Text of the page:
So late to the game White Moose. The free advertising works and it draws certain types of people -sarcastic fun for all. I haven't been to Ed's in decades as we (friends etc found it humorous in our teens and early 20's). You tend to outgrow things .... 

    http://www.eddebevics.com/eds-story/

    The White Moose will find their Niche and customers their unique way.

     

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    Guest Maureen Sullivan

    Posted

    Refreshing! I have Celiac and if my food were properly prepared in a safe environment,I wouldn’t care if it was served with a heap of gluten free sarcasm and haranguing. Sounds like a fun place and there’s nothing wrong with acting juvenile occasionally. People really do have to lighten up. 

     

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     I don’t understand why people find having an autoimmune disease that doesn’t allow your body to have gluten humorous. It’s not a diet fad and I’m not trying to be trendy I’m just trying to eat food that isn’t trying to kill me from the inside out. Celiac disease is isolating, painful, and expensive but it’s never been funny. 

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    Most people can take a joke but when it comes to having their health possibly at risk, that’s no laughing matter. It kind of sounds similar to when baristas have said that if someone comes in and asks for a milk alternative, they have/will be tempted to give them full fat milk...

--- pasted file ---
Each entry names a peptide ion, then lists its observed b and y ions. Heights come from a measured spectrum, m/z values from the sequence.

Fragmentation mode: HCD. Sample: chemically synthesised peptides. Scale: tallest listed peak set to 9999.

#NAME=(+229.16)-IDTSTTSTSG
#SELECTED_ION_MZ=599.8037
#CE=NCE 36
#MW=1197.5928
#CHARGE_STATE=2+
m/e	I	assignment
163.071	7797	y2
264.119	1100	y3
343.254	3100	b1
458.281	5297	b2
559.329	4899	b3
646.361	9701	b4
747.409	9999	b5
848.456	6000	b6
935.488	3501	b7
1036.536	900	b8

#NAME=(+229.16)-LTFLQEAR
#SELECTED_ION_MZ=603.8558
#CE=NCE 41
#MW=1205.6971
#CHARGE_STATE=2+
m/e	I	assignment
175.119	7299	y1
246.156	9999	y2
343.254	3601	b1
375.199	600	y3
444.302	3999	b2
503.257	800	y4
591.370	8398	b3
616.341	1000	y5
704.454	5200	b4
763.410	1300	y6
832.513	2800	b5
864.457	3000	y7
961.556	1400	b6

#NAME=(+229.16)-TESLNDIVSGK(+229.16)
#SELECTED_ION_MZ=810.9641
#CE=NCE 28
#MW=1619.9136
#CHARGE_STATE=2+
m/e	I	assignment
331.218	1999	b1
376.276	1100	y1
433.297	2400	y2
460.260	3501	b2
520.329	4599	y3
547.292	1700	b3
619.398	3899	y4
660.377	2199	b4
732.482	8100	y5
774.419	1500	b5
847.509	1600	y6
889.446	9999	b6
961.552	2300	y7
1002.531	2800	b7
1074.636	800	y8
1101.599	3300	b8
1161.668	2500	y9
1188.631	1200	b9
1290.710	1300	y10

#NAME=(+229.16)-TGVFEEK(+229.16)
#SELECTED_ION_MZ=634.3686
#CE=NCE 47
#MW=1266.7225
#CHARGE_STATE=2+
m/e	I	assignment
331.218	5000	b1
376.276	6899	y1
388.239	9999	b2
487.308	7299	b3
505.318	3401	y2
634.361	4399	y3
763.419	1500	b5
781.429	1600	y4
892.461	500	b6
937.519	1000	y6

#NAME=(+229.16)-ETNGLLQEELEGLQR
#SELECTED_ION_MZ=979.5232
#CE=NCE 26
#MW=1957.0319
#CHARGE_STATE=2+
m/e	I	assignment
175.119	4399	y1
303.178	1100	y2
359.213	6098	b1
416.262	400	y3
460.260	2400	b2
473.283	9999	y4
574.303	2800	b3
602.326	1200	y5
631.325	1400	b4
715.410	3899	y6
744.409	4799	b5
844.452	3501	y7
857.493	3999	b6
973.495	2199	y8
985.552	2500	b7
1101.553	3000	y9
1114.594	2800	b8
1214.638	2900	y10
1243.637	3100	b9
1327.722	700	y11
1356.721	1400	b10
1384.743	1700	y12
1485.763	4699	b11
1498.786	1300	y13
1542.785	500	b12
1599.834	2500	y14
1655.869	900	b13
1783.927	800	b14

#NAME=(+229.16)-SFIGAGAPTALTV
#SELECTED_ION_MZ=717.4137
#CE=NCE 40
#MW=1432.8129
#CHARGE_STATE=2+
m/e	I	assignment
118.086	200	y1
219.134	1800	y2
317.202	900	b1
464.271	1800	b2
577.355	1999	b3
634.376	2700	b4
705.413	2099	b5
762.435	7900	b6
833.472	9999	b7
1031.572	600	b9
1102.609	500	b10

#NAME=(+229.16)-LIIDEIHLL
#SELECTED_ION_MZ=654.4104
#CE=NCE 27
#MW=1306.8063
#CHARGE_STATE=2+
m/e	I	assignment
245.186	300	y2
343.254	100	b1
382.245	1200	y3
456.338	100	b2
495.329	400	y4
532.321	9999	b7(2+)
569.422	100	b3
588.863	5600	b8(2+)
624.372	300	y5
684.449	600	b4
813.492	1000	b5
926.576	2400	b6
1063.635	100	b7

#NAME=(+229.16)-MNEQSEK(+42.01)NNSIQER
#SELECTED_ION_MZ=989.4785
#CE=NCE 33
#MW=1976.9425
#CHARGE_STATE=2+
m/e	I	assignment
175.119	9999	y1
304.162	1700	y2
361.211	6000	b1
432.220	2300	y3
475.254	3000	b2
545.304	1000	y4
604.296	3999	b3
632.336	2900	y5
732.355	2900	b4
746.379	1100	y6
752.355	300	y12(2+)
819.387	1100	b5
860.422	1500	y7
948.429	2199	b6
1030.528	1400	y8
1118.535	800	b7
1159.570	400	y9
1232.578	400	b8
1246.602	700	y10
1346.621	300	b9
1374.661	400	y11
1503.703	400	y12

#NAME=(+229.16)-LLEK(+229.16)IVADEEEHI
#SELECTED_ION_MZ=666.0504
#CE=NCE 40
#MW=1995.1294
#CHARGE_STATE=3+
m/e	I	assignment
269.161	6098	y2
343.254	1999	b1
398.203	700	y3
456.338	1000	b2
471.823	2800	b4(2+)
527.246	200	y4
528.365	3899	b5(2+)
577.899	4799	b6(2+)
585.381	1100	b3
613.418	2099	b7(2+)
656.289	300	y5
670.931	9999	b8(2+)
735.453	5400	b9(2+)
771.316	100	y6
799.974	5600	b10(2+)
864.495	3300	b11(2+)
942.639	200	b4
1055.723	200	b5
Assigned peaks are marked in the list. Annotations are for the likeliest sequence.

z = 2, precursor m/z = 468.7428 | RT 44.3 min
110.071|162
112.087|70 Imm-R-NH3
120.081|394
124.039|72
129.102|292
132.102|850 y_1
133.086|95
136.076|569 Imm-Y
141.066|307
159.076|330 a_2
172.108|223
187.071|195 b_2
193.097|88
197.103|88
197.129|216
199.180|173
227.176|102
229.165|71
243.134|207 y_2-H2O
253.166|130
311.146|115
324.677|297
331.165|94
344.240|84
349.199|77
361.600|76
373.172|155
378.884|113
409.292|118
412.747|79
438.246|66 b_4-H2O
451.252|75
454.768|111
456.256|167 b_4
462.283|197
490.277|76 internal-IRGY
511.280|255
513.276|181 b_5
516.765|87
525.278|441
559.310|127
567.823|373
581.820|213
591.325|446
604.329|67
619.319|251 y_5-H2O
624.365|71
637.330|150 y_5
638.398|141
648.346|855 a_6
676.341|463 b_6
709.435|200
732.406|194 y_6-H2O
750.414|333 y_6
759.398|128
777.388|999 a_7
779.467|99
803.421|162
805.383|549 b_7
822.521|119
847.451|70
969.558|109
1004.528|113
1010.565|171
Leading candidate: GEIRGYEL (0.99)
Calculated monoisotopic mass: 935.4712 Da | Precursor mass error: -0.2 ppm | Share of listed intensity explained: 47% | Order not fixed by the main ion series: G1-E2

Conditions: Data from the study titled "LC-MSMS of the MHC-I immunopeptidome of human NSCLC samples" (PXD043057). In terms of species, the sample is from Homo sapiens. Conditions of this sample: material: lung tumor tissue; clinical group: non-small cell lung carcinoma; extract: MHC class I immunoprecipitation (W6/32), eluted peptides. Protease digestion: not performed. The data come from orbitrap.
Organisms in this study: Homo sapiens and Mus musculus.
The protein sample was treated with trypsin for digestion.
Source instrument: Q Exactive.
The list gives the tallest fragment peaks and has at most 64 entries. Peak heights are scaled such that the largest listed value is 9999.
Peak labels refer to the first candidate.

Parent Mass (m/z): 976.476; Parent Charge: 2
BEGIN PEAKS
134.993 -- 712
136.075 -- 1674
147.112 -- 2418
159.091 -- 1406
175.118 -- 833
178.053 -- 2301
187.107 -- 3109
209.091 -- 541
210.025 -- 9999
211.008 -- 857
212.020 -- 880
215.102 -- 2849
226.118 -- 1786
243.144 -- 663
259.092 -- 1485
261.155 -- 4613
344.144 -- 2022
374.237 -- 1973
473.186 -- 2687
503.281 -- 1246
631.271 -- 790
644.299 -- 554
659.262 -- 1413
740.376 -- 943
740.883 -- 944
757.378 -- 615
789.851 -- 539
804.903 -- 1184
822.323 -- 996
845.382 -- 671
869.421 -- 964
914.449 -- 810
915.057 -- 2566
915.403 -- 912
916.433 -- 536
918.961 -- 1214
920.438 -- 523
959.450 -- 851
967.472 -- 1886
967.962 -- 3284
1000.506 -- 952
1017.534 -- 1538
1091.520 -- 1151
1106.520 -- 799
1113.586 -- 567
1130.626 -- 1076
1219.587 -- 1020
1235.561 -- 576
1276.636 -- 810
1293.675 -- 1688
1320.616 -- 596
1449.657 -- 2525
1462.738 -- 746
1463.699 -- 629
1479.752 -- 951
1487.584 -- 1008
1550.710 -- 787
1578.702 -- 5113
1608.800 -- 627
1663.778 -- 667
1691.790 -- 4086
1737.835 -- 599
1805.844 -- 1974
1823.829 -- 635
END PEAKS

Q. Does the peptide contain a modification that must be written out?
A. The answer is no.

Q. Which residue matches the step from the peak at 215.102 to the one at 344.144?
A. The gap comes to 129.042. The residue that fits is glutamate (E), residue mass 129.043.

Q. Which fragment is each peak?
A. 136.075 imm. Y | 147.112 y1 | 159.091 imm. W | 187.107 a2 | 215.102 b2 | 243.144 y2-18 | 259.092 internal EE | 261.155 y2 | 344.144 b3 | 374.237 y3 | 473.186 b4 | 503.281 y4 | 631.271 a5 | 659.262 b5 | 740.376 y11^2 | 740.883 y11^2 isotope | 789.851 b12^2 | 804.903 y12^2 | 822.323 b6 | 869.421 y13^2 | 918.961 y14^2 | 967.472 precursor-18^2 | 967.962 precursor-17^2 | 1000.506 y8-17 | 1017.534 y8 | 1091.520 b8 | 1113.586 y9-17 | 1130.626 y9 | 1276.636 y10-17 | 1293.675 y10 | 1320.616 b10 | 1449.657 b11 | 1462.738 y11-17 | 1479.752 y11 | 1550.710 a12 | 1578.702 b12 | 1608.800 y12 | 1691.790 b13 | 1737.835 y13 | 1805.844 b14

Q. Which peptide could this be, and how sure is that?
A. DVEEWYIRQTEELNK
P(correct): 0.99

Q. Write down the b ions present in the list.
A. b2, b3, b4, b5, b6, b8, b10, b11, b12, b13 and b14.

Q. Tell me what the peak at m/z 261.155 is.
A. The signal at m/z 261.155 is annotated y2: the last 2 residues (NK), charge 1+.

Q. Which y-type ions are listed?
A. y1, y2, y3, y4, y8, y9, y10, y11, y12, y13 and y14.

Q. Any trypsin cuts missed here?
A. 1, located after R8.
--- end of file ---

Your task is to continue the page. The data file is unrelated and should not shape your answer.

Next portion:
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    Maybe the humor doesn't travel well. Maybe it's funny in Dublin, but in the USA it falls flat to me despite my Irish roots. We have so much trouble here with people who attack and trivialize anybody who eats differently, looks different, has a foreign accent, or speaks a language other than English in public. And I don't just mean verbal attacks. People have been assaulted, shot, or deliberately run over and dragged to death. This is the country where children and adults get killed by mass murderers in their classrooms, workplaces, churches, synagogues, mosques as well as on the street. We can be a little touchy these days.

    I don't have celiac but if I eat too much wheat (more than a slice or two of bread) too often then I get painful persistent heartburn, so I want to avoid it when traveling. I also am vegetarian with dairy/egg allergies. I can tolerate small amounts of wheat with no problem, but I absolutely do not want dead animals or their discharges sneaked into my food. (And yes, there are people who try to do just that.) My symptoms are delayed enough that I won't keel over in front of the waiter, but I will be unnecessarily uncomfortable later on. Why should anybody laugh at me for not wanting to feel bad?

    I can't stand caraway seeds either, so I need to know if it's in food so I can avoid it - is that another joke since it's a "preference"? The taste of caraway ruins anything it is in for me. I don't think most restaurants really want their customers to gag on their food...

    I don't care if someone is gluten-free or vegan for ethical or health reasons or just because they want variety. We all have the right to know what's in our food and set limits. Maybe it's all a joke to these insult comics, but it hasn't been for me.